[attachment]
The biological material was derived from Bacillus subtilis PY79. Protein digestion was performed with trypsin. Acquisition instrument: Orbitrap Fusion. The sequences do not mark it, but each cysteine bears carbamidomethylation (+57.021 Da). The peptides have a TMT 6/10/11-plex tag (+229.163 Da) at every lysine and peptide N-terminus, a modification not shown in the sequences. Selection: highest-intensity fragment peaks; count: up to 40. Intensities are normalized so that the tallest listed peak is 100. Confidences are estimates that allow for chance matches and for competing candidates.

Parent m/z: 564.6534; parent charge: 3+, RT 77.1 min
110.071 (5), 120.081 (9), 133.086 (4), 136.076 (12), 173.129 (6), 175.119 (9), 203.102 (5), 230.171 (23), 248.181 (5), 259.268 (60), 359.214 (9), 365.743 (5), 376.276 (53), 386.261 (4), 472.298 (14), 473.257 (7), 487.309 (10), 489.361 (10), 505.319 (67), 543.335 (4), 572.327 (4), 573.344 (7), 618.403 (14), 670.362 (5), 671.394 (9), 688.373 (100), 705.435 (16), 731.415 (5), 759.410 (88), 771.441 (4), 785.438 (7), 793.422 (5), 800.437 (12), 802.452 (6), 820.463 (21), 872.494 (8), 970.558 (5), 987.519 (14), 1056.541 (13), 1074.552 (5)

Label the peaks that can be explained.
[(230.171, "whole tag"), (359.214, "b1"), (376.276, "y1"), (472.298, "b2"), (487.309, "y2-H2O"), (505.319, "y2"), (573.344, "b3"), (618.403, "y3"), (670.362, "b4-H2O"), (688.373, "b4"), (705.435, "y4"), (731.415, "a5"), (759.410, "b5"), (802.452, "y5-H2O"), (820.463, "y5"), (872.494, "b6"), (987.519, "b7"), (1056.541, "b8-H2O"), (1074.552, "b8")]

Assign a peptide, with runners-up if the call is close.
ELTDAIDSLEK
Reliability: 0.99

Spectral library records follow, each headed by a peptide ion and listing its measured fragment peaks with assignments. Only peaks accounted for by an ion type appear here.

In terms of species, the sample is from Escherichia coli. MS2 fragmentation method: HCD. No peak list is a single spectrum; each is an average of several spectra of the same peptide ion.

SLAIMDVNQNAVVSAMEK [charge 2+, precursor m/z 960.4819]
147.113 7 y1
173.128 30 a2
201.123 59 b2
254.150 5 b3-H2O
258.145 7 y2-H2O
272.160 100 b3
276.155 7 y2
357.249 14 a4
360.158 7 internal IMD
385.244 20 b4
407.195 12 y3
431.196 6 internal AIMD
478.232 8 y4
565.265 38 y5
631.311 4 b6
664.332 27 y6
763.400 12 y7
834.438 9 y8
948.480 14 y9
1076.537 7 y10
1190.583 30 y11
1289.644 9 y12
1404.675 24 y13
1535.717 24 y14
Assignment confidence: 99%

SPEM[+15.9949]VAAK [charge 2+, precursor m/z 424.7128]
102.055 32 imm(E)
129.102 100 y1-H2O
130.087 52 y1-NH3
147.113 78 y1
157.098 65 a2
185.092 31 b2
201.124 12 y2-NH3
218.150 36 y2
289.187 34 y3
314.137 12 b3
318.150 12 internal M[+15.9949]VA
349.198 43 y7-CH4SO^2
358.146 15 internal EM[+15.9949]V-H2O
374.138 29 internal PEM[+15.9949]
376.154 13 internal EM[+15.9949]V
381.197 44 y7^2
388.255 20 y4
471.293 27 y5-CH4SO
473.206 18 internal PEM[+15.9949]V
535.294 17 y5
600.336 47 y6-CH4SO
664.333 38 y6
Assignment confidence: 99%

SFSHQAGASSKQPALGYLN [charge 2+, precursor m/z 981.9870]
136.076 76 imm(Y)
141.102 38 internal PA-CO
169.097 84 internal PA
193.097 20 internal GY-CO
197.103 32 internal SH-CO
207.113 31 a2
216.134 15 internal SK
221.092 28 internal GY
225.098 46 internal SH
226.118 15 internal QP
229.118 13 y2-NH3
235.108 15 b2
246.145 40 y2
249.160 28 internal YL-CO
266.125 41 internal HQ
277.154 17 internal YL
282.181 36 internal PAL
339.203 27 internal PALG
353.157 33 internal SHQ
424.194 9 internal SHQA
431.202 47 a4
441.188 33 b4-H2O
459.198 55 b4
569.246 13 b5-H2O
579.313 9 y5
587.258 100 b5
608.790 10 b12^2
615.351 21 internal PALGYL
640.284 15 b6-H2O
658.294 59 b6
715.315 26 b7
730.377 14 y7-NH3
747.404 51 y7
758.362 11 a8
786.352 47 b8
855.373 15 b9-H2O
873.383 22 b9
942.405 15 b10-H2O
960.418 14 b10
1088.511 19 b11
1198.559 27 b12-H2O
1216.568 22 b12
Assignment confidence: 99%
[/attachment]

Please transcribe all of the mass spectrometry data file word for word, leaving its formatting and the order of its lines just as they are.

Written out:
The biological material was derived from Bacillus subtilis PY79. Protein digestion was performed with trypsin. Acquisition instrument: Orbitrap Fusion. The sequences do not mark it, but each cysteine bears carbamidomethylation (+57.021 Da). The peptides have a TMT 6/10/11-plex tag (+229.163 Da) at every lysine and peptide N-terminus, a modification not shown in the sequences. Selection: highest-intensity fragment peaks; count: up to 40. Intensities are normalized so that the tallest listed peak is 100. Confidences are estimates that allow for chance matches and for competing candidates.

Parent m/z: 564.6534; parent charge: 3+, RT 77.1 min
110.071 (5), 120.081 (9), 133.086 (4), 136.076 (12), 173.129 (6), 175.119 (9), 203.102 (5), 230.171 (23), 248.181 (5), 259.268 (60), 359.214 (9), 365.743 (5), 376.276 (53), 386.261 (4), 472.298 (14), 473.257 (7), 487.309 (10), 489.361 (10), 505.319 (67), 543.335 (4), 572.327 (4), 573.344 (7), 618.403 (14), 670.362 (5), 671.394 (9), 688.373 (100), 705.435 (16), 731.415 (5), 759.410 (88), 771.441 (4), 785.438 (7), 793.422 (5), 800.437 (12), 802.452 (6), 820.463 (21), 872.494 (8), 970.558 (5), 987.519 (14), 1056.541 (13), 1074.552 (5)

Label the peaks that can be explained.
[(230.171, "whole tag"), (359.214, "b1"), (376.276, "y1"), (472.298, "b2"), (487.309, "y2-H2O"), (505.319, "y2"), (573.344, "b3"), (618.403, "y3"), (670.362, "b4-H2O"), (688.373, "b4"), (705.435, "y4"), (731.415, "a5"), (759.410, "b5"), (802.452, "y5-H2O"), (820.463, "y5"), (872.494, "b6"), (987.519, "b7"), (1056.541, "b8-H2O"), (1074.552, "b8")]

Assign a peptide, with runners-up if the call is close.
ELTDAIDSLEK
Reliability: 0.99

Spectral library records follow, each headed by a peptide ion and listing its measured fragment peaks with assignments. Only peaks accounted for by an ion type appear here.

In terms of species, the sample is from Escherichia coli. MS2 fragmentation method: HCD. No peak list is a single spectrum; each is an average of several spectra of the same peptide ion.

SLAIMDVNQNAVVSAMEK [charge 2+, precursor m/z 960.4819]
147.113 7 y1
173.128 30 a2
201.123 59 b2
254.150 5 b3-H2O
258.145 7 y2-H2O
272.160 100 b3
276.155 7 y2
357.249 14 a4
360.158 7 internal IMD
385.244 20 b4
407.195 12 y3
431.196 6 internal AIMD
478.232 8 y4
565.265 38 y5
631.311 4 b6
664.332 27 y6
763.400 12 y7
834.438 9 y8
948.480 14 y9
1076.537 7 y10
1190.583 30 y11
1289.644 9 y12
1404.675 24 y13
1535.717 24 y14
Assignment confidence: 99%

SPEM[+15.9949]VAAK [charge 2+, precursor m/z 424.7128]
102.055 32 imm(E)
129.102 100 y1-H2O
130.087 52 y1-NH3
147.113 78 y1
157.098 65 a2
185.092 31 b2
201.124 12 y2-NH3
218.150 36 y2
289.187 34 y3
314.137 12 b3
318.150 12 internal M[+15.9949]VA
349.198 43 y7-CH4SO^2
358.146 15 internal EM[+15.9949]V-H2O
374.138 29 internal PEM[+15.9949]
376.154 13 internal EM[+15.9949]V
381.197 44 y7^2
388.255 20 y4
471.293 27 y5-CH4SO
473.206 18 internal PEM[+15.9949]V
535.294 17 y5
600.336 47 y6-CH4SO
664.333 38 y6
Assignment confidence: 99%

SFSHQAGASSKQPALGYLN [charge 2+, precursor m/z 981.9870]
136.076 76 imm(Y)
141.102 38 internal PA-CO
169.097 84 internal PA
193.097 20 internal GY-CO
197.103 32 internal SH-CO
207.113 31 a2
216.134 15 internal SK
221.092 28 internal GY
225.098 46 internal SH
226.118 15 internal QP
229.118 13 y2-NH3
235.108 15 b2
246.145 40 y2
249.160 28 internal YL-CO
266.125 41 internal HQ
277.154 17 internal YL
282.181 36 internal PAL
339.203 27 internal PALG
353.157 33 internal SHQ
424.194 9 internal SHQA
431.202 47 a4
441.188 33 b4-H2O
459.198 55 b4
569.246 13 b5-H2O
579.313 9 y5
587.258 100 b5
608.790 10 b12^2
615.351 21 internal PALGYL
640.284 15 b6-H2O
658.294 59 b6
715.315 26 b7
730.377 14 y7-NH3
747.404 51 y7
758.362 11 a8
786.352 47 b8
855.373 15 b9-H2O
873.383 22 b9
942.405 15 b10-H2O
960.418 14 b10
1088.511 19 b11
1198.559 27 b12-H2O
1216.568 22 b12
Assignment confidence: 99%